Donald Eugene Lemme was born on January 15, 1924, in Illinois to Arthur and Charlotte.1 Arthur was also born in Illinois, but Lemme’s mother was born in Germany. His father worked as a machinist and mechanic at the Rock Island Arsenal while he was growing up. Lemme had a younger sister named Lois. He grew up in Rock Island and was a high school basketball and track star.2 In fact, he was a record holder for the high hurdles in track. In 1941, he was confirmed in the Lutheran Church.3
At the age of 19, he enlisted in the United States Marine Corps on March 27, 1943.4 After basic training and radio training in San Diego, he was deployed with the 4th Marine Division to the Pacific Theater during World War II.5 The Pacific Theater battles were fought mainly against Japan in the Pacific Ocean. Lemme participated in many battles, specifically the Roi, Namur, Saipan, Tinian, and Iwo Jima invasions. On two of those occasions, Lemme was actually injured.6 On Saipan, he was shot in the head during a firefight.7 Some newspapers in Texas, Pennsylvania, and Massachusetts reported a story about this fight. A summary of this story is that a platoon of 4th Division Marines got caught in Japanese fire and had fought valiantly, though there were many casualties. A Navy hospital corpsman, Jim Sherwood, had been shot while trying to save another Marine during this battle. The rest of the platoon tried to save those two, and Lemme was shot in the process. Eventually, they got Sherwood and the rest of the injured Marines out of that situation, but Sherwood sadly passed. Luckily, Lemme survived. After his recovery, Lemme served again. In about a year and a half, the battle of Iwo Jima happened, and he was injured by shrapnel on that island. Again, he lived through it.8 In 1945, he was stationed in Hawaii to help train engineering unit Marines about land mines.9 During his time, he became the rank of Sergeant. Lemme was then released from duty on August 20, 1946. From his service, he received two Purple Hearts—one for Saipan, one for Iwo Jima—as well as a Bronze Star Medal, a Gold Star, and a Presidential Citation Unit award.10
Less than a year later after the war, Lemme married Virginia Mangelsdorf in January of 1947.11 Together, they had three kids: John, born in 1948; David, born in the mid-1950’s; and Jane, born in 1959.12 He was hired in November of 1947 by the Rock Island County’s Sheriff’s Office as a Deputy Sheriff and Jailer.13 8 years later, he was appointed as Rock Island County’s civil defense coordinator.14 This job coordinates preventative and responsorial procedures in the event of an attack (atomic or nuclear bombs were the threats at this point in time with the Arsenal).15 It also functions as a position to plan for emergencies in the community, like floods and fires. These measures include evacuations, shelters, and emergency response. While in this job, Lemme was a leader for the county’s response for any emergencies, continuing his service to others. In January of 1964, he resigned from the county post and began to serve in the same role for the western side of the State of Illinois.16 He worked in that job for the next 15 years until his retirement in 1980.17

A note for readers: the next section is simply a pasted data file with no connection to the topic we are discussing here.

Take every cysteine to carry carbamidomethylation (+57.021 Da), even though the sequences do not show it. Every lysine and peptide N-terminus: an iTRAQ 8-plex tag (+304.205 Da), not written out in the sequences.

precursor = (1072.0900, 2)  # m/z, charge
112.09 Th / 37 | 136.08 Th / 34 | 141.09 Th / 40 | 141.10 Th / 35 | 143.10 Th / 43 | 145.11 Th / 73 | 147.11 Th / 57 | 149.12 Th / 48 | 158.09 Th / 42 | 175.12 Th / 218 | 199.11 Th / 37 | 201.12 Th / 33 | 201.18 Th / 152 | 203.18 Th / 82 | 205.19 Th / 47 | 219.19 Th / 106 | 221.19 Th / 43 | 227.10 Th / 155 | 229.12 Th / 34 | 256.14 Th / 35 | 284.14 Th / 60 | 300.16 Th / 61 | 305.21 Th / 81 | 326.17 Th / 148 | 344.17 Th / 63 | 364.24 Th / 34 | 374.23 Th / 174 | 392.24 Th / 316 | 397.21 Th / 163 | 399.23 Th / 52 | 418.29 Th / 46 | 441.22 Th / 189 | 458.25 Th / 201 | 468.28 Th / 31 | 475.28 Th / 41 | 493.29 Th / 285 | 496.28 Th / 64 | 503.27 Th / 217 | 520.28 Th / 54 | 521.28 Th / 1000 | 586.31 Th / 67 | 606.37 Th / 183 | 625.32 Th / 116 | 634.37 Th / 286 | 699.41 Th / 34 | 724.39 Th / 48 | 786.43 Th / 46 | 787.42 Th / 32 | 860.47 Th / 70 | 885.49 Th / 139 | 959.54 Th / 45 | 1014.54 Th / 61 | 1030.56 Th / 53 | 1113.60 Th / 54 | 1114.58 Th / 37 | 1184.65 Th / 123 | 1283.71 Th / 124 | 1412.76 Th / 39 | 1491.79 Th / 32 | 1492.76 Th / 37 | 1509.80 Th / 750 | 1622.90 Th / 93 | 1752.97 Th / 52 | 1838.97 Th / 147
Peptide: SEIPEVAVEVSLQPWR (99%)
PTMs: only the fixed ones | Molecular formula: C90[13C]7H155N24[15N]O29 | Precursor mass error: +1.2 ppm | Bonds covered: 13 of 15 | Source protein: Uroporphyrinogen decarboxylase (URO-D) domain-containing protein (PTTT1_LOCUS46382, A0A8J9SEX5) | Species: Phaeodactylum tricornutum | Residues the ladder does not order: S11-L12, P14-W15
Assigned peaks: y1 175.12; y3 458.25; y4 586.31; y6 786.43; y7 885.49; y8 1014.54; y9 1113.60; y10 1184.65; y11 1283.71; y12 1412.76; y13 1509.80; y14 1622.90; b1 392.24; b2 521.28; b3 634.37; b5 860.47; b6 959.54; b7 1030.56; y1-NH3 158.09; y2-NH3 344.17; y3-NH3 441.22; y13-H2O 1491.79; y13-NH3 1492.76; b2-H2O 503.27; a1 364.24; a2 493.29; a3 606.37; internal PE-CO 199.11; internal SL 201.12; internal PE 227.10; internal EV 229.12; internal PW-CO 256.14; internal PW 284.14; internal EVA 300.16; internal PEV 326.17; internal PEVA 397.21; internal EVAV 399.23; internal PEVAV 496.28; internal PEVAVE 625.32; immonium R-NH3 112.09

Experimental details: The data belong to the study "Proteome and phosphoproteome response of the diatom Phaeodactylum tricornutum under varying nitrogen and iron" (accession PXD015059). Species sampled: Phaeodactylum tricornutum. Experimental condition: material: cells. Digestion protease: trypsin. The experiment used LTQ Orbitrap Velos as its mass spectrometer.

During his life out of the military, he was involved with many things.18 He was a board member of the American Red Cross since at least the mid-1960’s.19 He was also a member of the Disabled American Veterans. From newspaper clippings, he was also involved in the Rock Island Republican Women’s Club.20 He was also a member of the Crown of Life Lutheran Church. In 1998, he moved to Arizona with his wife. On July 18, 2001, Donald Lemme died at the age of 77.21
From his story, it is clear that Donald Eugene Lemme was a man of service. From the military, to the Sheriff’s office, to his work as a civil defense coordinator, his life was 100% service. Amazingly, he survived two casualties during WWII to then become a protector of the people of Rock Island County and the State of Illinois. The awards he received for his service in World War II are a lasting legacy of his unending service, courage, and valor he displayed throughout his entire life.
1 Donald E Lemme’s memorial page – Honor Veterans Legacies at VLM (va.gov); U.S., World War II Draft Cards Young Men, 1940-1947 – Ancestry.com; U.S., Social Security Applications and Claims Index, 1936-2007 – Ancestry.com; 1930 United States Federal Census – Ancestry.com; 1940 United States Federal Census – Ancestry.com
10 05 Dec 1944, 3 – The Rock Island Argus at Newspapers.com; 20 Sep 1945, 24 – The Daily Times at Newspapers.com; 09 Jun 1945, 6 – The Daily Times at Newspapers.com; 23 Jul 1946, 9 – The Rock Island Argus at Newspapers.com